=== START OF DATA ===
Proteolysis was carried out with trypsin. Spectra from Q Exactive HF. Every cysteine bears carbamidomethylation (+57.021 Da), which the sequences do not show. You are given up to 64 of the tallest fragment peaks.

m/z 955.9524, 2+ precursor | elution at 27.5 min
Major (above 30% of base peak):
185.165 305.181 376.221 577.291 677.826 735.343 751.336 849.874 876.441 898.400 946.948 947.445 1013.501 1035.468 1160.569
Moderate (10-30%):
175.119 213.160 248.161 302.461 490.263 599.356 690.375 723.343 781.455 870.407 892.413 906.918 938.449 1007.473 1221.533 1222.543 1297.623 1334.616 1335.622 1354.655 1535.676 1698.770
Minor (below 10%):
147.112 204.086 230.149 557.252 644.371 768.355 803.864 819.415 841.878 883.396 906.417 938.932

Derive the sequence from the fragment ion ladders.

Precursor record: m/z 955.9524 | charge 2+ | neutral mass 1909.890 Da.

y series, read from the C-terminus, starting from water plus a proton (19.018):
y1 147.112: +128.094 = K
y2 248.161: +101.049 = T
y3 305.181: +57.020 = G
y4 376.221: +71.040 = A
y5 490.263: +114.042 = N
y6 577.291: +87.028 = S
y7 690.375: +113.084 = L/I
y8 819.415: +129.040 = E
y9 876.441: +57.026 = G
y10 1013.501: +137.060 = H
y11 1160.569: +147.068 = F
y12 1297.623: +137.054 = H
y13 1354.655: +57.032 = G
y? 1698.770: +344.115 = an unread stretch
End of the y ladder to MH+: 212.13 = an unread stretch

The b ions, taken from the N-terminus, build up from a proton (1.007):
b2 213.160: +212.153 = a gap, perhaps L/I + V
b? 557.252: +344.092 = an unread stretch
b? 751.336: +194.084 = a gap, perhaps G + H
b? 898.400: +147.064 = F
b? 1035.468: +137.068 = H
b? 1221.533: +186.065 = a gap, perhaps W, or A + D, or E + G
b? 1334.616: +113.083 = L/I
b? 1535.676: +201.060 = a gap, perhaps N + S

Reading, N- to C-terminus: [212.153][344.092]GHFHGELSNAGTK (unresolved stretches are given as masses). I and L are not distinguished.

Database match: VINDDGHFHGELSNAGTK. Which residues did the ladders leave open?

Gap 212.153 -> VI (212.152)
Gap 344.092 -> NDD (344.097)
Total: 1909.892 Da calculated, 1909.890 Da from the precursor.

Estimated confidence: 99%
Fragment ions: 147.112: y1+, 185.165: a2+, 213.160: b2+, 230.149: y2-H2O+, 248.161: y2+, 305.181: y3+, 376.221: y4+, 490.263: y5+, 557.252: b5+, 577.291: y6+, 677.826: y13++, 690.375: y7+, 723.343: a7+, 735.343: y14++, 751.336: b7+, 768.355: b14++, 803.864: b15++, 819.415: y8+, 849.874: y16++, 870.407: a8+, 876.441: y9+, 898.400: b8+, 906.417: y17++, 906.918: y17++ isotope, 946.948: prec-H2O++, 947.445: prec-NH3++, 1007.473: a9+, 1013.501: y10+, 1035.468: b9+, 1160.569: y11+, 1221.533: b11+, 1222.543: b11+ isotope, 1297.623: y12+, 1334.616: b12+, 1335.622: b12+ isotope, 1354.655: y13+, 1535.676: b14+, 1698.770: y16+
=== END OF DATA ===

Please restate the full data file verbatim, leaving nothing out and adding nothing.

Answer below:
Proteolysis was carried out with trypsin. Spectra from Q Exactive HF. Every cysteine bears carbamidomethylation (+57.021 Da), which the sequences do not show. You are given up to 64 of the tallest fragment peaks.

m/z 955.9524, 2+ precursor | elution at 27.5 min
Major (above 30% of base peak):
185.165 305.181 376.221 577.291 677.826 735.343 751.336 849.874 876.441 898.400 946.948 947.445 1013.501 1035.468 1160.569
Moderate (10-30%):
175.119 213.160 248.161 302.461 490.263 599.356 690.375 723.343 781.455 870.407 892.413 906.918 938.449 1007.473 1221.533 1222.543 1297.623 1334.616 1335.622 1354.655 1535.676 1698.770
Minor (below 10%):
147.112 204.086 230.149 557.252 644.371 768.355 803.864 819.415 841.878 883.396 906.417 938.932

Derive the sequence from the fragment ion ladders.

Precursor record: m/z 955.9524 | charge 2+ | neutral mass 1909.890 Da.

y series, read from the C-terminus, starting from water plus a proton (19.018):
y1 147.112: +128.094 = K
y2 248.161: +101.049 = T
y3 305.181: +57.020 = G
y4 376.221: +71.040 = A
y5 490.263: +114.042 = N
y6 577.291: +87.028 = S
y7 690.375: +113.084 = L/I
y8 819.415: +129.040 = E
y9 876.441: +57.026 = G
y10 1013.501: +137.060 = H
y11 1160.569: +147.068 = F
y12 1297.623: +137.054 = H
y13 1354.655: +57.032 = G
y? 1698.770: +344.115 = an unread stretch
End of the y ladder to MH+: 212.13 = an unread stretch

The b ions, taken from the N-terminus, build up from a proton (1.007):
b2 213.160: +212.153 = a gap, perhaps L/I + V
b? 557.252: +344.092 = an unread stretch
b? 751.336: +194.084 = a gap, perhaps G + H
b? 898.400: +147.064 = F
b? 1035.468: +137.068 = H
b? 1221.533: +186.065 = a gap, perhaps W, or A + D, or E + G
b? 1334.616: +113.083 = L/I
b? 1535.676: +201.060 = a gap, perhaps N + S

Reading, N- to C-terminus: [212.153][344.092]GHFHGELSNAGTK (unresolved stretches are given as masses). I and L are not distinguished.

Database match: VINDDGHFHGELSNAGTK. Which residues did the ladders leave open?

Gap 212.153 -> VI (212.152)
Gap 344.092 -> NDD (344.097)
Total: 1909.892 Da calculated, 1909.890 Da from the precursor.

Estimated confidence: 99%
Fragment ions: 147.112: y1+, 185.165: a2+, 213.160: b2+, 230.149: y2-H2O+, 248.161: y2+, 305.181: y3+, 376.221: y4+, 490.263: y5+, 557.252: b5+, 577.291: y6+, 677.826: y13++, 690.375: y7+, 723.343: a7+, 735.343: y14++, 751.336: b7+, 768.355: b14++, 803.864: b15++, 819.415: y8+, 849.874: y16++, 870.407: a8+, 876.441: y9+, 898.400: b8+, 906.417: y17++, 906.918: y17++ isotope, 946.948: prec-H2O++, 947.445: prec-NH3++, 1007.473: a9+, 1013.501: y10+, 1035.468: b9+, 1160.569: y11+, 1221.533: b11+, 1222.543: b11+ isotope, 1297.623: y12+, 1334.616: b12+, 1335.622: b12+ isotope, 1354.655: y13+, 1535.676: b14+, 1698.770: y16+